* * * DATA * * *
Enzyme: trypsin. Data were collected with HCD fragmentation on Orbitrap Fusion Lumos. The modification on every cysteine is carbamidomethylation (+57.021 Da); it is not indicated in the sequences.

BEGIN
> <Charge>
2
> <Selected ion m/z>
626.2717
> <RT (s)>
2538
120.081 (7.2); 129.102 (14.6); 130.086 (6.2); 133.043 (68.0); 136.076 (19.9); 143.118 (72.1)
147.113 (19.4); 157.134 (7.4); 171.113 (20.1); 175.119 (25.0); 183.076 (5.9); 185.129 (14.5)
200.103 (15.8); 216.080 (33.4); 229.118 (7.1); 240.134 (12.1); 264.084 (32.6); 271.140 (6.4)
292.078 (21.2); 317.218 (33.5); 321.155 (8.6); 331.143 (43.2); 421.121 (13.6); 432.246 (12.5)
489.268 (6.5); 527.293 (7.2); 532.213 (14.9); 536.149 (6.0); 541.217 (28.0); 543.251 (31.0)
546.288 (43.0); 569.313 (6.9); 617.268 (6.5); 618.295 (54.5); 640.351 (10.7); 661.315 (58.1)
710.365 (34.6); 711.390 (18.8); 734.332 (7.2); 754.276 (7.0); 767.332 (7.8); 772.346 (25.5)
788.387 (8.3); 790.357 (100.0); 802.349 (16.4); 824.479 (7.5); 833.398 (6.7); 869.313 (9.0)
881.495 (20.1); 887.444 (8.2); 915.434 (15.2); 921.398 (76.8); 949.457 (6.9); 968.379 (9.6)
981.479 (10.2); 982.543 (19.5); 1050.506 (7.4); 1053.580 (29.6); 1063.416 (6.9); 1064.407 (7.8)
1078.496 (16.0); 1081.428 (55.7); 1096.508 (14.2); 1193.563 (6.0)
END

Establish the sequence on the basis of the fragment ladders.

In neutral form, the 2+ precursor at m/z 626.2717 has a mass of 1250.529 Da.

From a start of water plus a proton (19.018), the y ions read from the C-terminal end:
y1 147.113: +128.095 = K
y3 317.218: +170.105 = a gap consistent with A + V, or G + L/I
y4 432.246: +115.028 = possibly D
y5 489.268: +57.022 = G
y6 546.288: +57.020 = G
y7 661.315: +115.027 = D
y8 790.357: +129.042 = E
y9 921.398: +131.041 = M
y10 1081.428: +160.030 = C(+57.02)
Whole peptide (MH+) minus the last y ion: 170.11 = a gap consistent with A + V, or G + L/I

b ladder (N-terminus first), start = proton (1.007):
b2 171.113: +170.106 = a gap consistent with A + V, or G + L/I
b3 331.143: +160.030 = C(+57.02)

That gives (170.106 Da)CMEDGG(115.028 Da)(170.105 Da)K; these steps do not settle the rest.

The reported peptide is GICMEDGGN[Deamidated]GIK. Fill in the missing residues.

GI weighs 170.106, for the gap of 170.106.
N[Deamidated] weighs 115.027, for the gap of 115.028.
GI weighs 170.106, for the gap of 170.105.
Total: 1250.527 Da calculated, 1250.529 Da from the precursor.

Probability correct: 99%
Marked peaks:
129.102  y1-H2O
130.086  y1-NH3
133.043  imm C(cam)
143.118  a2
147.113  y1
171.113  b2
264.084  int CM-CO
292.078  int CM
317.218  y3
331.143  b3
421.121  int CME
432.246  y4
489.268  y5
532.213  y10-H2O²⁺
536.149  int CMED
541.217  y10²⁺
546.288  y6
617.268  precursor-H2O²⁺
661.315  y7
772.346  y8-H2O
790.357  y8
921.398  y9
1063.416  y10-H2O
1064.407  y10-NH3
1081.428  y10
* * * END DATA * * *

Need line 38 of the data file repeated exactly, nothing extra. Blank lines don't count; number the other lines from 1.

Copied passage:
The reported peptide is GICMEDGGN[Deamidated]GIK. Fill in the missing residues.